Two decades after schools across the country beefed up police presence on campus in response to the mass shooting at Columbine High, the uprising over the killing of George Floyd has prompted communities small and large to rethink that trend in the name of racial justice.
And as large school districts from Minneapolis to Seattle and Los Angeles have voted police forces off their campuses, lesser-known debates are underway in small-town America: “Do police generate safety in schools? Or do they perpetuate the school-to-prison pipeline for students of color?”
Those are the questions they’re asking, said Maria Fernandez, senior campaign strategist with the Advancement Project, a national group pushing to remove police from schools.
In New York, that debate has been heated this spring in the mid-Hudson Valley city of Kingston, which has worked to comply with Democratic Gov. Andrew Cuomo’s order that every jurisdiction in the state evaluate its law enforcement agency’s policies for racial bias and come up with an improvement plan by April 1.
In the K-12 Kingston City School District, on one side are parents who say police unfairly drive Black and brown students into the criminal justice system. On the other are parents and teachers who argue that police offer kids protection from bullying, the terror of mass shootings and other threats in a city that’s experienced a surge in gun violence in the last 18 months.
Both sides in Kingston agree officers shouldn’t be involved in everyday school discipline. But that’s where they part ways.
“I was comfortable, ignorant, baking cookies with my grandchildren, ignoring the problems that were happening in the world because I felt like my voice really didn’t matter,” said one local activist, Lisa Royer.
Then, three years ago, two school police officers stopped Royer’s 16-year-old biracial daughter Aleesa Jordan and a friend a mile from Kingston High School. Jordan was arrested for being “disorderly” and her friend, who is Black, for trespassing at the high school, according to reporting by Kingston’s Daily Freeman.
Outrage over the arrests was in part what led Royer to help establish a local activist group, Rise Up Kingston. Last summer the group launched a petition signed by more than 1,800 people calling for an end to Kingston City School District’s agreement with the Police Department. Supporters want the district to reinvest money spent on police into additional school counselors.
That petition brought an equally energetic response from another local community group that wants school resource officers, as the police are known, to stay on campus. Kingston Action for Education started its own petition, “Advocating to Keep Our SROs,” which was signed by more than 1,400 people.
“In a world full of political extremes, riots and a global pandemic, our children need as much support as possible,” that group’s petition states.
Those involved with the effort say officers don’t discipline students, and only step in to stop illegal activity. One supporter, a teacher in the district and a parent of two students, submitted written comments for a citywide Feb. 11 Zoom meeting, stating that she’d never heard of school police causing any student trauma. In another written comment, a supporter of school police noted that her seventh-grade daughter had been the target of bullying, which stopped when a school officer got involved.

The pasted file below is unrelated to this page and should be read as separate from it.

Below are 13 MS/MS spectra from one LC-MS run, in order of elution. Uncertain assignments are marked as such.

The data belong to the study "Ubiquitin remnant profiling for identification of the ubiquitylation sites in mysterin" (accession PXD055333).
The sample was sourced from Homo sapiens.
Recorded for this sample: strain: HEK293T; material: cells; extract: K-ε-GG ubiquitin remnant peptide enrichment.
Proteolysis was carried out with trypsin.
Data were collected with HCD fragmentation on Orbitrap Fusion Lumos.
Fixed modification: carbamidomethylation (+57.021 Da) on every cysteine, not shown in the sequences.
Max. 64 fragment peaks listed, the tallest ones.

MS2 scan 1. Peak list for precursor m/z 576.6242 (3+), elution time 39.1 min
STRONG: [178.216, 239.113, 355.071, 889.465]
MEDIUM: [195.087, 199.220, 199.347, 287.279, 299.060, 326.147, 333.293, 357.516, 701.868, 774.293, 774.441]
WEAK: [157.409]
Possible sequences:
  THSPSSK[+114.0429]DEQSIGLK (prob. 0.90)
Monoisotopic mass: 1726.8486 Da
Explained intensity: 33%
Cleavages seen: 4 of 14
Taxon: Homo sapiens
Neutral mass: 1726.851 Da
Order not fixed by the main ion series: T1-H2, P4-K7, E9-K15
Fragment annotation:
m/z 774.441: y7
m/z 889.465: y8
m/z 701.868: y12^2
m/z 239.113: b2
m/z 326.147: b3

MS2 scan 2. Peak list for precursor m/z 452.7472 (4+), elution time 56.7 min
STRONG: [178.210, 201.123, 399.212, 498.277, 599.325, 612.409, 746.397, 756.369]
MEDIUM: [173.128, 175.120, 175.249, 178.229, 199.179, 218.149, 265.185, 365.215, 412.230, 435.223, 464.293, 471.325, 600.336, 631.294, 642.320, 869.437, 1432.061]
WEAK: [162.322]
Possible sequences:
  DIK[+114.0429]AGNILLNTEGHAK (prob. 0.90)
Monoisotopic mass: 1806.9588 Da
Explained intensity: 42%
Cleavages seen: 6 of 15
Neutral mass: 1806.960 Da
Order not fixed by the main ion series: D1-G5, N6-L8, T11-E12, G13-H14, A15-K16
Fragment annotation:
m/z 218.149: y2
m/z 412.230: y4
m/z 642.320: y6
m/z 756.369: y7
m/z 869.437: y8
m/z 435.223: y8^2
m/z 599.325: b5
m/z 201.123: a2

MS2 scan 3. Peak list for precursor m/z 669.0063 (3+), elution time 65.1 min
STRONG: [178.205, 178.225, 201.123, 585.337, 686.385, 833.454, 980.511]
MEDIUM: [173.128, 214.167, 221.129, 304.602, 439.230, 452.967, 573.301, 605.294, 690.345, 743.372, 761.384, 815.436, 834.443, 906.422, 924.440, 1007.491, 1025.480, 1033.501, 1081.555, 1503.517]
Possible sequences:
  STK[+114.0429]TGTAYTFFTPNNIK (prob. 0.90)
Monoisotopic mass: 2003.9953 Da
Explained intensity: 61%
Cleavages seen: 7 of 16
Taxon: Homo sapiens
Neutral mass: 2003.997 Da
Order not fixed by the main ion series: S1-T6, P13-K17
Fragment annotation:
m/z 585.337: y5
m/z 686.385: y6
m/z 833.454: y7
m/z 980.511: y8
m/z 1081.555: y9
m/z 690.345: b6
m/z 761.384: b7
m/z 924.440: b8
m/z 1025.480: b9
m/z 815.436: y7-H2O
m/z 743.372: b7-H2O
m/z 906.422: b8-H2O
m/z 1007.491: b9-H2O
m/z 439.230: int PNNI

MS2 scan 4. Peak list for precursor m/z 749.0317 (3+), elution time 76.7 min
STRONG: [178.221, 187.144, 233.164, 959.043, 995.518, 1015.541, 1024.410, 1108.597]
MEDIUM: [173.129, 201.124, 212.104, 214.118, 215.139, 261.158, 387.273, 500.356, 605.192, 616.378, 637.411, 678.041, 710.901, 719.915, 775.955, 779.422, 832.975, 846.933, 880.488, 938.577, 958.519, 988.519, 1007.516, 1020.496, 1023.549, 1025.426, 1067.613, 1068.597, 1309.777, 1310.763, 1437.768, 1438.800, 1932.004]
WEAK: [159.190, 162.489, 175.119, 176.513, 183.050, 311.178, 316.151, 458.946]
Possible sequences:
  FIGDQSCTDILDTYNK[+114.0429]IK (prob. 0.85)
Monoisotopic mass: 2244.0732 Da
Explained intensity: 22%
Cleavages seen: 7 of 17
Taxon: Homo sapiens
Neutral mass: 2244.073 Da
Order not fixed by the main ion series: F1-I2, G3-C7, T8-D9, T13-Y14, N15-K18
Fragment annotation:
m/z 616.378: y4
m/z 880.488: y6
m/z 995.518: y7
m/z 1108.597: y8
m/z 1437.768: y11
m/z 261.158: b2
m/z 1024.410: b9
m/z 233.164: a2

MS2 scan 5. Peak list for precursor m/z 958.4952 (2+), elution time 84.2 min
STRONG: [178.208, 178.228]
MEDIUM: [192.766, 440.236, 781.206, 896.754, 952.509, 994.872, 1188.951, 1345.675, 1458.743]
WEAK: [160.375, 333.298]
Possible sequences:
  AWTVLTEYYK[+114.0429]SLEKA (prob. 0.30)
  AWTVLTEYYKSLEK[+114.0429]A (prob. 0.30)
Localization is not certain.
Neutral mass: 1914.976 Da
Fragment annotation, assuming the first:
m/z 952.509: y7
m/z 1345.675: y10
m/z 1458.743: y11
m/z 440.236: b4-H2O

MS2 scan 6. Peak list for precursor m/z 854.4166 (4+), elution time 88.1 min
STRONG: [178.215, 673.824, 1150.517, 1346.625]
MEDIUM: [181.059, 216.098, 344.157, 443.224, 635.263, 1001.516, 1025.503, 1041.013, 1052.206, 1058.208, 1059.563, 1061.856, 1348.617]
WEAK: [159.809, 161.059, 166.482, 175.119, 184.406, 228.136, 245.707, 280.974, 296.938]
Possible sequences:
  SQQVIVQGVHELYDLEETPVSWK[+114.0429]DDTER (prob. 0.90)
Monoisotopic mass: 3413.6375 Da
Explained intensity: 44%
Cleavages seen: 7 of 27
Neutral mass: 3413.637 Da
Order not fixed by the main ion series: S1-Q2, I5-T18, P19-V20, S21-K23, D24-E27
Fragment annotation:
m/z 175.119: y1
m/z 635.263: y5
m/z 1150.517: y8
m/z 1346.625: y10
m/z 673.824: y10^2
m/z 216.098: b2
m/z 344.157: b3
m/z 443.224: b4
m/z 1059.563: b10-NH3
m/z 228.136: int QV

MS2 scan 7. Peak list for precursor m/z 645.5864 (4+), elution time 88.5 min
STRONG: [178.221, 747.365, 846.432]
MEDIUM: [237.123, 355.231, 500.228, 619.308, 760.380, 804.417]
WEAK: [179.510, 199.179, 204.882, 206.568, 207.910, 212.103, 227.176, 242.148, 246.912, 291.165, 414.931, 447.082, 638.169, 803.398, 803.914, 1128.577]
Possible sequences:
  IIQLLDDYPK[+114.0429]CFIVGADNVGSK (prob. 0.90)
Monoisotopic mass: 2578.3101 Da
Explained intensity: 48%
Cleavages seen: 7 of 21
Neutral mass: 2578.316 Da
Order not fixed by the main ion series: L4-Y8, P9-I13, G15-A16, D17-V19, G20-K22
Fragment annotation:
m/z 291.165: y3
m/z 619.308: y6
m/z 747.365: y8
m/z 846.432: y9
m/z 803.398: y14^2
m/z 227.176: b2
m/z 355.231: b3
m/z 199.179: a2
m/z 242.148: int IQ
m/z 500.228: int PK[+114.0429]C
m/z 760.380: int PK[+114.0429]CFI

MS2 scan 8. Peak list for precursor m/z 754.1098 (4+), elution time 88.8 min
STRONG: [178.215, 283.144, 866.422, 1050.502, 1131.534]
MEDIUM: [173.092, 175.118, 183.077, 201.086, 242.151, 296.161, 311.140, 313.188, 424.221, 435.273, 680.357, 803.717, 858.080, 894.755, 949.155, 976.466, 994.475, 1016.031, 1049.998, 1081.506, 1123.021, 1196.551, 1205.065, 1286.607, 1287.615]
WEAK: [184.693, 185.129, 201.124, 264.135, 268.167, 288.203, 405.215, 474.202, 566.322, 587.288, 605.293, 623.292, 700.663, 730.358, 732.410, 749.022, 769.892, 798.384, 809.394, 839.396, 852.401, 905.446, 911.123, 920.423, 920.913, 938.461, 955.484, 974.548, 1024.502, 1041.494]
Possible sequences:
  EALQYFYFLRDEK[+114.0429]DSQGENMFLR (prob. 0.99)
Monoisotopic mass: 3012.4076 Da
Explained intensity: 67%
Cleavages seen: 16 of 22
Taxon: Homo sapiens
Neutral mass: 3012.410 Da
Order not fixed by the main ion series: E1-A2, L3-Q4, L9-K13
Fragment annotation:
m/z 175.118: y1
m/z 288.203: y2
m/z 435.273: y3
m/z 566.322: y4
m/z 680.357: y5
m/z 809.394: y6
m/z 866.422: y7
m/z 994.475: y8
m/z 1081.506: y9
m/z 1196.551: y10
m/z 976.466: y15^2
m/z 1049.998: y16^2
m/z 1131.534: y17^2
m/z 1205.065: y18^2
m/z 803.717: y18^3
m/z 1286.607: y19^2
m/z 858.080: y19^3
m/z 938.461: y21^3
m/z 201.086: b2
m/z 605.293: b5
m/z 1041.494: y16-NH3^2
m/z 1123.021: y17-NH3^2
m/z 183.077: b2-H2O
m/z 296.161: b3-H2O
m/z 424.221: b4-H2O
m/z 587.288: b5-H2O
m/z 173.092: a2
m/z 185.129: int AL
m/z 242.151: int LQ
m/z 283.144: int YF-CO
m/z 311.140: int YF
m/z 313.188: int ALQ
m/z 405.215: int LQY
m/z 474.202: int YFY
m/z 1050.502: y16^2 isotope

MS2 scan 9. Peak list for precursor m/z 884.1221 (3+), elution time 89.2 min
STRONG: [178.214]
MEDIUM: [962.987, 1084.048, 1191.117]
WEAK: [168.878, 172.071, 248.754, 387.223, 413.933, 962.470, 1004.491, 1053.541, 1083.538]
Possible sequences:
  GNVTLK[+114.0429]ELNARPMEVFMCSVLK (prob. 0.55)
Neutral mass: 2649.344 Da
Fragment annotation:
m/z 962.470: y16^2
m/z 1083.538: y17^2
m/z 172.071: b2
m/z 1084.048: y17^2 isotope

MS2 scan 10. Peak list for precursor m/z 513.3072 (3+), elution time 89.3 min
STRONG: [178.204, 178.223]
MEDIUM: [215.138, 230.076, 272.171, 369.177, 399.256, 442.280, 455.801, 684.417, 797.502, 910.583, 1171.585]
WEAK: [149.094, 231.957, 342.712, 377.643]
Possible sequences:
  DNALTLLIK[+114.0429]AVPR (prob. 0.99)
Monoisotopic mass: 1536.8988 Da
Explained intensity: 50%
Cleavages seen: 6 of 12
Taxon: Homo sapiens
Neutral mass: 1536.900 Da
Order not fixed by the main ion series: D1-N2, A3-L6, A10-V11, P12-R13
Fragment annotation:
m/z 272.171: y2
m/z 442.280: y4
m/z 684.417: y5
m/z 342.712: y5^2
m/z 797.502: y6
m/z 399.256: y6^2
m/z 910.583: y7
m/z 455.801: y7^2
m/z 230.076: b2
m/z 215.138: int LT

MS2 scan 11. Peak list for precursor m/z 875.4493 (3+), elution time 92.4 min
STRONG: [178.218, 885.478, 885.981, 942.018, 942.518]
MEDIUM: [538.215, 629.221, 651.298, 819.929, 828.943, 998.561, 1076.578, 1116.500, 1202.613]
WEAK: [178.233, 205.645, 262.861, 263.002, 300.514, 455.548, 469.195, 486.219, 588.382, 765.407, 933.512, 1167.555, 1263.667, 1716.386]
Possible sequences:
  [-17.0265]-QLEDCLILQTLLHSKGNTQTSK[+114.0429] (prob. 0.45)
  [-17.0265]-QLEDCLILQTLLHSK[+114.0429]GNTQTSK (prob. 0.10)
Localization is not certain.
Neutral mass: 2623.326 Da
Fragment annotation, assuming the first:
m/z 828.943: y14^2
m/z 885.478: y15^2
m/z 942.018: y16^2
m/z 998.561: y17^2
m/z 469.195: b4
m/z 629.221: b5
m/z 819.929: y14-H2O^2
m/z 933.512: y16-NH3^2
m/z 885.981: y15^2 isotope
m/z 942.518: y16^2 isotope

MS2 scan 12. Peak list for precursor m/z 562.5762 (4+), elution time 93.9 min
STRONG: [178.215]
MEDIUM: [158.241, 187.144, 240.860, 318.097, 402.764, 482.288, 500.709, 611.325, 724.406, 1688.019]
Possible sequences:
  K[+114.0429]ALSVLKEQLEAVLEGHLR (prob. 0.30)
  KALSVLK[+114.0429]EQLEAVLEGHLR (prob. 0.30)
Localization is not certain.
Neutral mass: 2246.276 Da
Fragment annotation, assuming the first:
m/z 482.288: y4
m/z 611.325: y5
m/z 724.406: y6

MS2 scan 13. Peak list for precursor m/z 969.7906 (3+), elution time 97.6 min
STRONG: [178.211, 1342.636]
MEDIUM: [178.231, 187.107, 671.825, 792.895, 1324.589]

The first police showed up in schools in the 1950s as a way to improve relations between students and officers. Still, by 1975 only a few schools had them: About 1% of principals reported having an officer stationed at their school, according to a 1978 report by the National Institute of Education, a one-time federal agency.
But in response to rising youth crime in the 1980s, lawmakers set aside a flow of federal money under the 1994 Violent Crime Control and Law Enforcement Act to place more officers in schools. That became a flood after the Columbine shooting in 1999, when more than 6,500 officers were hired with additional funding from the U.S. Department of Justice. By the 2007-2008 school year, 40% of principals reported police were stationed at their schools.
The reversal began as history shifted, yet again, in the weeks after Floyd’s killing by a white Minneapolis police officer prompted international protests against racism and police brutality. Since then, at least 16 school districts across the U.S. have ended their contracts with police, including in Rochester in western New York.
The Kingston City School District – whose student body was 13% Black in the 2018-2019 school year – has yet to decide.
Earlier this year, a city-appointed task force responded to the governor’s June order to rethink policing, offering up a dozen recommendations in a 200-page report. The public was allowed to comment on the Feb. 11 Zoom call. At the meeting, one proposal – revising the school district’s agreement with the Police Department and perhaps ending it entirely – consumed the entire meeting.
The task force’s recommendation was to keep police in the schools for the time being, but under stricter controls. It calls for amending the district’s agreement with local police so students won’t be criminally prosecuted for offenses that represent developmentally appropriate behavior. It also advises additional restrictions on restraint methods and requires data collection to ensure that the new standards are being followed.